A juvenile court judge dropped the assault charge Wednesday against an Osbourn High School teacher accused of striking a student in class.
When the student failed to appear in court to testify for a second time, the assault charge against William Henry Garcia was dropped.
“We hope now everyone can move forward and get back to work,” Garcia’s attorney David S. Stone said after the hearing. “We’re pleased the school system has been supportive of Mr. Garcia. … He’s a valuable member of the school system.”
Garcia was in his second year of teaching Spanish at Osbourn when the 14-year-old student accused him of assault. In a criminal complaint filed with the Prince William Juvenile and Domestic Relations Court, the student claims Garcia became upset with him during class Oct. 27. The student was sent out of the room during class and afterward Garcia called the boy back into his room.
The student claimed that Garcia “began fussing with him about his attitude in class,” according to the criminal complaint. During the conversation, Garcia “became angry, grabbed [the student] by the collar of his sweatshirt, threw him onto the floor and said to him: ‘I will [expletive] kill you,’ ” the student claims in the criminal complaint.
Manassas City Police Detective Tina A. Pannell noted several red marks on the boy’s neck and collarbone, according to the criminal complaint.
Garcia’s trial was originally scheduled in March, but the student and his father failed to come to court. Pannell told the court she had subpoenaed both to appear on that date. Judge Janice J. Brice postponed the trial until Wednesday, and ordered both the student and his father to be in court and explain why they hadn’t appeared in March.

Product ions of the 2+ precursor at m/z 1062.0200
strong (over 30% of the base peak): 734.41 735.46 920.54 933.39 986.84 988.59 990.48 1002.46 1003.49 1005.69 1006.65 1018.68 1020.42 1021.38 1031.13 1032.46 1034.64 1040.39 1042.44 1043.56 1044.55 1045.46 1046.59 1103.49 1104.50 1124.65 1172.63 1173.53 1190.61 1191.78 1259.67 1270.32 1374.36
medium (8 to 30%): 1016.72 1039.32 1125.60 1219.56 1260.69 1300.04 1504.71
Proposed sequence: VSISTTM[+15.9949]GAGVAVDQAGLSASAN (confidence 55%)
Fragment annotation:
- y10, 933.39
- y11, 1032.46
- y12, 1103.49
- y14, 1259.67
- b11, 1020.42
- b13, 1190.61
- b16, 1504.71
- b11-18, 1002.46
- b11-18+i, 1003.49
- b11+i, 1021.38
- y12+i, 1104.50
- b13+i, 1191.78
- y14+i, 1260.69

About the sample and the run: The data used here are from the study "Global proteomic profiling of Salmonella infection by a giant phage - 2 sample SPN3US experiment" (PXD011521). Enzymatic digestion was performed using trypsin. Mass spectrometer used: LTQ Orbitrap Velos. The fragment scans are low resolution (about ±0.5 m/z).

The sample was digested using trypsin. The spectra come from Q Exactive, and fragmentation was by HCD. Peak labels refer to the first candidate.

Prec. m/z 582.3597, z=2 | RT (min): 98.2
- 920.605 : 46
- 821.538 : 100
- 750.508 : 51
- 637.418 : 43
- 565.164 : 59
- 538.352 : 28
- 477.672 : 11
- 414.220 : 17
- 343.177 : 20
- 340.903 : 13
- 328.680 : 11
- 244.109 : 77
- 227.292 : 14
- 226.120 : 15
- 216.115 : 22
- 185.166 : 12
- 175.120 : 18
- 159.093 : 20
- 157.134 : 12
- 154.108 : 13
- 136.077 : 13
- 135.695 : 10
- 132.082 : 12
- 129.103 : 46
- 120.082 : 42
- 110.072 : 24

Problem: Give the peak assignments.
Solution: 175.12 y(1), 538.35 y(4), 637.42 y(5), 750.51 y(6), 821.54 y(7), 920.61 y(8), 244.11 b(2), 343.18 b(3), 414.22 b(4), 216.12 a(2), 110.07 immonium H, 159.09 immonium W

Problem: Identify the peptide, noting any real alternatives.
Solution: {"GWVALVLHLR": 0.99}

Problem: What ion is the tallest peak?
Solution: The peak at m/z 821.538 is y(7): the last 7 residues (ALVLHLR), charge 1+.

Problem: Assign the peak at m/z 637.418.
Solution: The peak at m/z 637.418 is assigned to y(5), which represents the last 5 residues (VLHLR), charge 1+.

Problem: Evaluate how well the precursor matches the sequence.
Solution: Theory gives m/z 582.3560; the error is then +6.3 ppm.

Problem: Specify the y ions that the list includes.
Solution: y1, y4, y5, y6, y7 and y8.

Wednesday, the boy’s father came alone. After dropping Garcia’s charge, Brice tried Juan Chavez-Fabela for failing to appear in court. Brice dismissed that charge as well. Chavez-Fabela, through a Spanish interpreter, told Brice he never received any notice because he moved before the subpoenas were delivered to his former address.
In March, Assistant Commonwealth’s Attorney Claiborne T. Richardson II told the court that Chavez-Fabela decided he didn’t want to pursue the prosecution, in part because Garcia was working with his older son. Richardson said Chavez-Fabela sent his younger son to Mexico. Wednesday, Richardson said Chavez-Fabela had been unable to secure a visa so the boy could return to testify.
Because Garcia’s charge was dropped, not dismissed, Garcia could be charged again should the student return from Mexico. The alleged crime is a misdemeanor, so prosecutors have a year from the date of the offense to try the defendant.
“We don’t know if the victim can get a visa. That’s the first thing we have to wait for,” Richardson said after the hearing. “After that the police would make a decision.”
Richardson explained the case would require further investigation if it were to be brought back to court, since the boy never spoke with a prosecutor.
“We wanted to go forward because the son said this had taken place,” Richardson said. “The Commonwealth hasn’t talked to him because the father sent him to Mexico. We’re at a standstill at this point.”
In March, Stone said his client worked with the student in a school community service club, Interact, sponsored by Bull Run Rotary Club. Stone said Garcia also attempted to provide alternative activities for students to gangs, and that the charge was manufactured against him.
Asked if he believed his client could be charged again, Stone said he hoped not.
“We’ve said all along Mr. Garcia is a good teacher and certainly innocent,” Stone said.
Garcia declined to comment.